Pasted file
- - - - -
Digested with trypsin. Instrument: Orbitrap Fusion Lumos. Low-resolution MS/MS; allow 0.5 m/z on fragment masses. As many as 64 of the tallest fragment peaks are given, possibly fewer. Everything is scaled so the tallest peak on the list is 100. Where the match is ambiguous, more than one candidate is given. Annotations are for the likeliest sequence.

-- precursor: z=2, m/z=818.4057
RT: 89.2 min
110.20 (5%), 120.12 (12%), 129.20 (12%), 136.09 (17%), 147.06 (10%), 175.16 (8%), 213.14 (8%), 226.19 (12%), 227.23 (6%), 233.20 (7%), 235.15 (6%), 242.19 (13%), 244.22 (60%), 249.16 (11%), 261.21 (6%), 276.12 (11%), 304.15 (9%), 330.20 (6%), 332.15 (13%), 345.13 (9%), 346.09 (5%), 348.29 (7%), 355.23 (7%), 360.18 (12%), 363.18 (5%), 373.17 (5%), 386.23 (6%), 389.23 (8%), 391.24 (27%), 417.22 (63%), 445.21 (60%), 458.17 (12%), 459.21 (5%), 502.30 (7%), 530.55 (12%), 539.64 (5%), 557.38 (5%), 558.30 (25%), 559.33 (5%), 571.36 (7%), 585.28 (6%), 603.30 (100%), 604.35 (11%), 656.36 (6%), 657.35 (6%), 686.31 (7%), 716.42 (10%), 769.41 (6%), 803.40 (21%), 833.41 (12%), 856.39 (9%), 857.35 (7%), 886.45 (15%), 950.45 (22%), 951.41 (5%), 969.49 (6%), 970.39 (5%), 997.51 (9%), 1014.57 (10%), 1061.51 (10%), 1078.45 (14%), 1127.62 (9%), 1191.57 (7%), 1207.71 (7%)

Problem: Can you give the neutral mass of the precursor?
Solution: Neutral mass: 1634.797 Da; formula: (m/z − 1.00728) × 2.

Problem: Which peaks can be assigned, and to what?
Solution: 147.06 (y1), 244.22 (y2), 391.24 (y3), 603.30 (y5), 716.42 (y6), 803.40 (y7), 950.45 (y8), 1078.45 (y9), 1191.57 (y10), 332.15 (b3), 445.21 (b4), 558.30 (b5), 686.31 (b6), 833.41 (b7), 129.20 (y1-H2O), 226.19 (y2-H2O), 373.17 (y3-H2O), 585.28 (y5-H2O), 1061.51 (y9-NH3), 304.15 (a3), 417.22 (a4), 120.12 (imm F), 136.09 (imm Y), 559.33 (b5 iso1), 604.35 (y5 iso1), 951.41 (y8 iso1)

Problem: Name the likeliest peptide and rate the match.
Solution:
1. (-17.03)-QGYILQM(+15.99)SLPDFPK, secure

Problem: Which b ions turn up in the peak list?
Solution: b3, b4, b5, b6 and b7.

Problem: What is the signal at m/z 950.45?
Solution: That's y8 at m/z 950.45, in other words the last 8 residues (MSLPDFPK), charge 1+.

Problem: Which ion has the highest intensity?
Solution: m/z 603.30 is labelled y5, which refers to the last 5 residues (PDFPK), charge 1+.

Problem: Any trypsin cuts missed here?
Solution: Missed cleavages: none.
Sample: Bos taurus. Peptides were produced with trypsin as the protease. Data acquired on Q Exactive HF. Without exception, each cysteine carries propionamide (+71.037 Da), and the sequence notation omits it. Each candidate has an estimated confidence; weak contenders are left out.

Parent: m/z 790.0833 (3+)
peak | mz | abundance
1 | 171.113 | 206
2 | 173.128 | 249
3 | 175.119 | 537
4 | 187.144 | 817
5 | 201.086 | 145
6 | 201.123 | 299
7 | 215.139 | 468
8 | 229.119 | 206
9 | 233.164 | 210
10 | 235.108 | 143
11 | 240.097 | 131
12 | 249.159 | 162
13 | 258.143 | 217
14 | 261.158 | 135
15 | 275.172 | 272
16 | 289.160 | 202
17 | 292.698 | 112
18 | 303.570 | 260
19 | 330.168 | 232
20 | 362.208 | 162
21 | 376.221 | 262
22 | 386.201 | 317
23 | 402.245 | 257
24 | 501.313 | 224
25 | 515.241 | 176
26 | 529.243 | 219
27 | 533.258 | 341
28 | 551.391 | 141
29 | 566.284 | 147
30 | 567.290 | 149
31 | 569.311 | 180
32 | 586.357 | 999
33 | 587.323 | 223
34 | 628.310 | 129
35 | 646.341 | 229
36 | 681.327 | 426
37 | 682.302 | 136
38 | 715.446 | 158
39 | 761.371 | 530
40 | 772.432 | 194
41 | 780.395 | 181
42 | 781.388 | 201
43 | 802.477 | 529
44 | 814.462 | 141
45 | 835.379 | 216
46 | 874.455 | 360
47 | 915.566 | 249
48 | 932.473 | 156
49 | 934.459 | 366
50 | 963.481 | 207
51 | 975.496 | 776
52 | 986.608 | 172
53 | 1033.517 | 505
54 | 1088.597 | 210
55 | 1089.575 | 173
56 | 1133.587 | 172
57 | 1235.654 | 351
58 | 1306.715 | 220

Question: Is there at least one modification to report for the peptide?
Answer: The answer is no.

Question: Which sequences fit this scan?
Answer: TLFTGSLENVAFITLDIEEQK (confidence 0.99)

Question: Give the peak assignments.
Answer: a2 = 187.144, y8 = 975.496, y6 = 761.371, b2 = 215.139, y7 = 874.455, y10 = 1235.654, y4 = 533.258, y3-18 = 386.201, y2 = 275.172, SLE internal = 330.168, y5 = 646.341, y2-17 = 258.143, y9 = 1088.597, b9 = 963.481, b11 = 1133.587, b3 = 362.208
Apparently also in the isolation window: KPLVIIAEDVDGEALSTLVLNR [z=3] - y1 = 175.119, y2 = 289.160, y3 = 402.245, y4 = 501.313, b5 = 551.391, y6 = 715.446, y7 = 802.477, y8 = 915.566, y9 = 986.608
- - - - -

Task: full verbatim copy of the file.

Digested with trypsin. Instrument: Orbitrap Fusion Lumos. Low-resolution MS/MS; allow 0.5 m/z on fragment masses. As many as 64 of the tallest fragment peaks are given, possibly fewer. Everything is scaled so the tallest peak on the list is 100. Where the match is ambiguous, more than one candidate is given. Annotations are for the likeliest sequence.

-- precursor: z=2, m/z=818.4057
RT: 89.2 min
110.20 (5%), 120.12 (12%), 129.20 (12%), 136.09 (17%), 147.06 (10%), 175.16 (8%), 213.14 (8%), 226.19 (12%), 227.23 (6%), 233.20 (7%), 235.15 (6%), 242.19 (13%), 244.22 (60%), 249.16 (11%), 261.21 (6%), 276.12 (11%), 304.15 (9%), 330.20 (6%), 332.15 (13%), 345.13 (9%), 346.09 (5%), 348.29 (7%), 355.23 (7%), 360.18 (12%), 363.18 (5%), 373.17 (5%), 386.23 (6%), 389.23 (8%), 391.24 (27%), 417.22 (63%), 445.21 (60%), 458.17 (12%), 459.21 (5%), 502.30 (7%), 530.55 (12%), 539.64 (5%), 557.38 (5%), 558.30 (25%), 559.33 (5%), 571.36 (7%), 585.28 (6%), 603.30 (100%), 604.35 (11%), 656.36 (6%), 657.35 (6%), 686.31 (7%), 716.42 (10%), 769.41 (6%), 803.40 (21%), 833.41 (12%), 856.39 (9%), 857.35 (7%), 886.45 (15%), 950.45 (22%), 951.41 (5%), 969.49 (6%), 970.39 (5%), 997.51 (9%), 1014.57 (10%), 1061.51 (10%), 1078.45 (14%), 1127.62 (9%), 1191.57 (7%), 1207.71 (7%)

Problem: Can you give the neutral mass of the precursor?
Solution: Neutral mass: 1634.797 Da; formula: (m/z − 1.00728) × 2.

Problem: Which peaks can be assigned, and to what?
Solution: 147.06 (y1), 244.22 (y2), 391.24 (y3), 603.30 (y5), 716.42 (y6), 803.40 (y7), 950.45 (y8), 1078.45 (y9), 1191.57 (y10), 332.15 (b3), 445.21 (b4), 558.30 (b5), 686.31 (b6), 833.41 (b7), 129.20 (y1-H2O), 226.19 (y2-H2O), 373.17 (y3-H2O), 585.28 (y5-H2O), 1061.51 (y9-NH3), 304.15 (a3), 417.22 (a4), 120.12 (imm F), 136.09 (imm Y), 559.33 (b5 iso1), 604.35 (y5 iso1), 951.41 (y8 iso1)

Problem: Name the likeliest peptide and rate the match.
Solution:
1. (-17.03)-QGYILQM(+15.99)SLPDFPK, secure

Problem: Which b ions turn up in the peak list?
Solution: b3, b4, b5, b6 and b7.

Problem: What is the signal at m/z 950.45?
Solution: That's y8 at m/z 950.45, in other words the last 8 residues (MSLPDFPK), charge 1+.

Problem: Which ion has the highest intensity?
Solution: m/z 603.30 is labelled y5, which refers to the last 5 residues (PDFPK), charge 1+.

Problem: Any trypsin cuts missed here?
Solution: Missed cleavages: none.
Sample: Bos taurus. Peptides were produced with trypsin as the protease. Data acquired on Q Exactive HF. Without exception, each cysteine carries propionamide (+71.037 Da), and the sequence notation omits it. Each candidate has an estimated confidence; weak contenders are left out.

Parent: m/z 790.0833 (3+)
peak | mz | abundance
1 | 171.113 | 206
2 | 173.128 | 249
3 | 175.119 | 537
4 | 187.144 | 817
5 | 201.086 | 145
6 | 201.123 | 299
7 | 215.139 | 468
8 | 229.119 | 206
9 | 233.164 | 210
10 | 235.108 | 143
11 | 240.097 | 131
12 | 249.159 | 162
13 | 258.143 | 217
14 | 261.158 | 135
15 | 275.172 | 272
16 | 289.160 | 202
17 | 292.698 | 112
18 | 303.570 | 260
19 | 330.168 | 232
20 | 362.208 | 162
21 | 376.221 | 262
22 | 386.201 | 317
23 | 402.245 | 257
24 | 501.313 | 224
25 | 515.241 | 176
26 | 529.243 | 219
27 | 533.258 | 341
28 | 551.391 | 141
29 | 566.284 | 147
30 | 567.290 | 149
31 | 569.311 | 180
32 | 586.357 | 999
33 | 587.323 | 223
34 | 628.310 | 129
35 | 646.341 | 229
36 | 681.327 | 426
37 | 682.302 | 136
38 | 715.446 | 158
39 | 761.371 | 530
40 | 772.432 | 194
41 | 780.395 | 181
42 | 781.388 | 201
43 | 802.477 | 529
44 | 814.462 | 141
45 | 835.379 | 216
46 | 874.455 | 360
47 | 915.566 | 249
48 | 932.473 | 156
49 | 934.459 | 366
50 | 963.481 | 207
51 | 975.496 | 776
52 | 986.608 | 172
53 | 1033.517 | 505
54 | 1088.597 | 210
55 | 1089.575 | 173
56 | 1133.587 | 172
57 | 1235.654 | 351
58 | 1306.715 | 220

Question: Is there at least one modification to report for the peptide?
Answer: The answer is no.

Question: Which sequences fit this scan?
Answer: TLFTGSLENVAFITLDIEEQK (confidence 0.99)

Question: Give the peak assignments.
Answer: a2 = 187.144, y8 = 975.496, y6 = 761.371, b2 = 215.139, y7 = 874.455, y10 = 1235.654, y4 = 533.258, y3-18 = 386.201, y2 = 275.172, SLE internal = 330.168, y5 = 646.341, y2-17 = 258.143, y9 = 1088.597, b9 = 963.481, b11 = 1133.587, b3 = 362.208
Apparently also in the isolation window: KPLVIIAEDVDGEALSTLVLNR [z=3] - y1 = 175.119, y2 = 289.160, y3 = 402.245, y4 = 501.313, b5 = 551.391, y6 = 715.446, y7 = 802.477, y8 = 915.566, y9 = 986.608